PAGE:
Eighteen months in since production of the latest 3 Series commenced, BMW continues to tweak its best selling car via additional engines and updates for the operating system. With the addition of the G21 estate to the G20 and China’s G28 extended wheelbase Li sedans, the range of body styles is also now complete.

The new Touring has some big shoes the fill, BMW having sold more than 500,000 units of the prior generation and 1.7 million in total since the first edition arrived in 1987. The estate body style is key to 3 Series sales in many of Europe’s larger markets, Germany being the obvious one, but G21 is also an important car for BMW UK.

Just before production of the newly arrived Touring and year-old sedan had to be stopped at the main plant in Munich back in Q1, BMW was about to start producing a new 2.0-litre diesel for both cars. That engine, which is now being fitted to model year 2020 cars, features a 48 V mild hybrid system and is boosted by an 8 kW (11 hp) starter generator.

This was my first experience with G21, the estate having been added to the line-up late last year. Dimensions are up: by 76 mm to 4,709 mm in length, by 16 mm to 1,827 mm for width and by 11 mm to 1,440 mm in height. There’s also a longer wheelbase (by 41 mm), this now being 2,851 mm. Those four centimetres make all the difference to back seat leg room, something the old Touring wasn’t great for.

The car is immediately familiar yet fresh at the same time even though every panel is new and the roofline is lengthier. Along with a stainless steel load sill cover, roof rails are part of the standard specification for all versions and come in either Black Matte (SE model grade) or Black High-gloss Shadow Line (Sport, M Sport and M Sport Plus Edition).

BMW says there is an extra 112 mm of width in the boot, with a 300 mm higher loading aperture while the step between the boot floor and the sill has been reduced in height from 35mm to 8mm – good news for when you need to load bulky or heavy cargo. There is also a handy new option in the form of anti-slip, rubberised rails. Integrated with the floor of the load bay, these extend automatically when the tailgate is shut, preventing things sliding around. As soon as the driver switches off the engine, the rails then return to their stowed position. The boot’s capacity is up by five litres to an even 500.

A new standard feature for the 3 Series Sedan and Touring from this summer, Operating System 7 was previously only used in conjunction with BMW Live Cockpit Professional. The latest update sees what BMW terms “extensive individualisation and personalisation” of the content shown on the Control Display. As part of the upgrade, the Live Cockpit display gains a redesigned instrument cluster with a 5.1-inch digital display at its centre. Live Cockpit Plus, as with Live Cockpit Professional, also includes BMW’s Intelligent Personal Assistant (i.e. “Hey, BMW” voice commands).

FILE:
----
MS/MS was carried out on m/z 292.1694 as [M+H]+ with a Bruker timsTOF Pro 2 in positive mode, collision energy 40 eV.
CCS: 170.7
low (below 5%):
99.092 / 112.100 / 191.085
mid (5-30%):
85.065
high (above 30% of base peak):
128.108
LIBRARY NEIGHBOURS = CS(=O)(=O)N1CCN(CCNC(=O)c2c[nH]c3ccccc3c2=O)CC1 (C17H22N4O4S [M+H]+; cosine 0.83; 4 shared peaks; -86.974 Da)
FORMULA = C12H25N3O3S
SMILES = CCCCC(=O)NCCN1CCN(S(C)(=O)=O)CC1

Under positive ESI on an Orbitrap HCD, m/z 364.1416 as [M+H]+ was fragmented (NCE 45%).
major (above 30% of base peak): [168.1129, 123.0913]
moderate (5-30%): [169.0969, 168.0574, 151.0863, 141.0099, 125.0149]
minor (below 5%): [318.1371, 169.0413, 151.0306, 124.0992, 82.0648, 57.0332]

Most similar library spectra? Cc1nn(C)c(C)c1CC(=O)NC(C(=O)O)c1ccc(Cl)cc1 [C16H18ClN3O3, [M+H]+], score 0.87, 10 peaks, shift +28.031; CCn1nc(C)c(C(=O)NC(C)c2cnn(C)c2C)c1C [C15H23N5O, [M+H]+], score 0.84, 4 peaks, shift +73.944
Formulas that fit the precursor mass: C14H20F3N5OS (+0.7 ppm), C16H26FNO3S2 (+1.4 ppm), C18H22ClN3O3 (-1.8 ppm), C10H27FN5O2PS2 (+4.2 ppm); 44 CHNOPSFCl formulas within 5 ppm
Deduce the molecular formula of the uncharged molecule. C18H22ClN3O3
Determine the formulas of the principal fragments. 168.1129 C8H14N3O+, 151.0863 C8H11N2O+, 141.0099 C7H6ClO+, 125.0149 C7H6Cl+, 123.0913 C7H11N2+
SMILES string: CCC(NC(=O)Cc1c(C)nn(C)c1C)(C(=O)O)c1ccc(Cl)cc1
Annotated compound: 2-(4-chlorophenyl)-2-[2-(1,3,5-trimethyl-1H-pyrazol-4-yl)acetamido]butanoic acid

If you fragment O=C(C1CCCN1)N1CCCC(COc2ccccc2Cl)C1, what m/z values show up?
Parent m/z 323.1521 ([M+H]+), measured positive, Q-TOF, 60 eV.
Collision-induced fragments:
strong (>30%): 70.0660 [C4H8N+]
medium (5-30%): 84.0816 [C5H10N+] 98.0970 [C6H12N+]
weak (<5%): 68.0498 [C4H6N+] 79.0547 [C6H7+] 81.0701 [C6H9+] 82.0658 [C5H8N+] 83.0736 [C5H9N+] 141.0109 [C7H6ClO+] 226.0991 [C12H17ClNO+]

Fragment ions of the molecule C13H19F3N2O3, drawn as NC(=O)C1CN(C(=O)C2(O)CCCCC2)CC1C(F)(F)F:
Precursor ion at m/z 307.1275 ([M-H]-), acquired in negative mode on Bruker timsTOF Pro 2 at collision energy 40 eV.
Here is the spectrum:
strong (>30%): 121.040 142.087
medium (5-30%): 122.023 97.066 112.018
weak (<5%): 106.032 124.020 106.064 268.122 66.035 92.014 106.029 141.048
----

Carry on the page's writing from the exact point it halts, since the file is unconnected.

BMW has fitted all 3 Series Tourings with new front seats, addressing another criticism which some levelled as the old model. While that firmness never bothered me, these latest ones are wonderfully snug. The test vehicle had sports seats, incidentally, standard on Sport and M Sport cars.

Unusually for a BMW, the 320d’s badge accurately denotes the engine’s capacity (1,995 cc). Power is 140 kW (190 hp) with 400 Nm of torque, drive going to both axles via an eight-speed automatic transmission. You don’t have to have the xDrive system though as there are rear-wheel drive versions of the 320d Saloon and Touring.

As well as a better CO2 average (112-109 g/km versus 119-117) the RWD cars are slightly faster than the xDrive sedan and Touring (0-62 mph in 7.1 seconds and a 230 km/h top speed as opposed to 7.4 and 225). Official Combined fuel consumption is even more impressive, at just over 65 mpg and even under normal driving conditions owners will see better than 55 mpg. The new 2.0-litre diesel is also already euro 6d compliant.

The new engine and its mild hybrid drive are aided by a number of other factors in the achievement of those first rate fuel consumption and CO2 numbers. The list includes low rolling resistance tyres, a coasting mode for the transmission, an optimum shift indicator, active air flaps in the grille as well as the stop-start and braking energy regeneration systems. Other bits of wizardry are on-demand activation of various ancillaries, a map-regulated oil pump and optimised warm-up for the differential.

The all-wheel drive system might add weight and push up the CO2 average but it’s worth it and that’s just from experience in summer driving. You really can convince yourself that this is more of a sports car rather than the practical estate that the sensible side of your brain says it is.

Is the 3 Series Touring still the best in its class? For keen drivers, the 320d in M Sport form takes some beating, much of that being thanks to the fantastic torque curve and the beautifully balanced chassis.

The BMW 320d Touring xDrive costs from GBP40,210 before options.